With just 25 days to the commencement of
the all-important February general elections, dark clouds are gathering on the nation’s electoral landscape, especially with regard to the preparedness of the Independent National Electoral Commission (INEC) to conduct smooth and acceptable polls. The failure of the electoral agency to get the Permanent Voter Cards (PVCs) that will be used for the elections into the hands of a huge segment of the voting population is an ominous signal that may derail the polls and have dire consequences for the nation. Let INEC come clean on its readiness, or lack of it, for the February polls and that should be now!
By the admission of INEC Chairman, Prof. Attahiru Jega, at least, 42 per cent of registered voters are yet to collect the PVCs
that will be used for the elections, starting on February 14. That percentage translates to a whopping 28,059,085 million Nigerians, who may be unable to cast their votes for no fault of theirs. Spirited attempts by many
registered voters to collect the PVCs, which INEC says must be produced before anyone can vote, are ending up in frustration at the
designated collection centres in many parts of the country. During the period earlier allocated for the collection of the cards at the
different polling units where potential voters registered for the elections, INEC officials were nowhere to be found at many of the
In spite of the assurances by INEC that all registered voters will get their cards before January 31, which is just 11 days away,
hopes of this happening remain brittle and appear unrestrainedly headed for the rocks. The INEC promise, indeed, rings hollow and unconvincing. The implication of this untidy scenario is alarming. The possible disenfranchisement of well over a third of the registered voters casts a huge question mark on the likelihood of having a fair election that will reflect the true wishes of the Nigeria people, and be accepted by them. This is more so considering the PVC collection rate across the regions, which indicates much higher collection rates for the northern states. The North-West, North-Central and North-East geo-political zones have collection rates of 85.07, 69.67 and 64.09 percent respectively, compared with the 61.37 and 65.75 for the South-West and South East zones, respectively. South-South has 70.79 per cent. Yobe State, which is under emergency rule and has a large number of displaced persons, strangely has 81.33 percent collection rate, while Abuja has 48.44, Lagos has 53.98 and Anambra, 51.81.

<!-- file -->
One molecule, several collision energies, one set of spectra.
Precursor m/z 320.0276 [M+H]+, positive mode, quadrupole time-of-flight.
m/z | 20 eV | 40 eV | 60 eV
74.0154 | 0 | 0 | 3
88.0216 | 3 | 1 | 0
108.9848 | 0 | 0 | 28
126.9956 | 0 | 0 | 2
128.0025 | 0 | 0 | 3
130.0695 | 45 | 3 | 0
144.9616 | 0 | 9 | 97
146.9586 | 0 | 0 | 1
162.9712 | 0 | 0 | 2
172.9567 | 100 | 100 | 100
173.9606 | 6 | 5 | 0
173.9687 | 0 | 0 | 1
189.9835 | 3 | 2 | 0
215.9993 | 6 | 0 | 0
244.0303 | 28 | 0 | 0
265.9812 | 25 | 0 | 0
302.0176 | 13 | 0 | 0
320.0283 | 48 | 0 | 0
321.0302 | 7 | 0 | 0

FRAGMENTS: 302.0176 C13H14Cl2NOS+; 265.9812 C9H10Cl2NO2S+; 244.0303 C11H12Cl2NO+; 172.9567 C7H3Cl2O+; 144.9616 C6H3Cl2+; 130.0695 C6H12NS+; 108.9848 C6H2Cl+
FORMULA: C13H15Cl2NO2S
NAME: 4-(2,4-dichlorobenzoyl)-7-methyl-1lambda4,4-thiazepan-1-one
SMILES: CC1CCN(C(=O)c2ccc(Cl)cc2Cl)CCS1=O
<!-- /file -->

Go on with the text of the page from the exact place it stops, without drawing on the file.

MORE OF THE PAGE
Again, with just about less than four weeks to the presidential election, INEC has not been
categorical on whether elections will hold in states that are under emergency rule in the North-East, namely Borno, Yobe and
Adamawa states. This suggests that no proper arrangement has been made for that purpose, in the eventuality that elections hold
there. Such tardiness does not inspire confidence in the electorate that INEC will deliver an acceptable exercise. Even the Continuous Registration Exercise (CVR) for the bringing on board of persons that were not up to the voting age of 18 during the 2011 registration exercise has not been smooth, as many potential voters remain unregistered.
This lacklustre handling of the CVR and PVC distribution exercises by INEC is already eliciting fears of a repeat of the bungling of the first day of the 2011 elections, with the
result that the poll was halted midway and had to be rescheduled for another day. Certainly, we cannot afford to have a repeat
of such fumbling in the February polls. The poor handling of the CVR and PVC distribution exercises call for raised eyebrows. This is because INEC had all of the four years between 2011 and the present 2015 to update and clean up the voters register, as well as distribute the PVCs to registrants. That the electoral agency is still
battling with these activities is very
Now that it has become highly unlikely that the majority of those who have been unable to collect their PVCs will eventually do so, we
urge INEC to get its acts together and be realistic in its projections and determine exactly how the general polls will not end in
The disenfranchisement of large numbers of eligible voters for any reason is a very serious matter that could lead to the disruption and loss of credibility of the exercise. The INEC may, therefore, have to rethink its decision that only voters with PVCs will vote. The agency should buckle up and demonstrate the lessons that it learnt after the unfortunate incident of 2011, and the more recent gubernatorial elections in Osun, Ekiti, Anambra and Edo states. Nigerians expect progressive improvement in the
management of electoral activities, and not this seeming retrogression. Nigeria is in precarious times. The INEC should not dash the people’s hopes for seamless, fair and
credible polls. The consequences will simply be too dreadful to contemplate.
Editorial The Daily Sun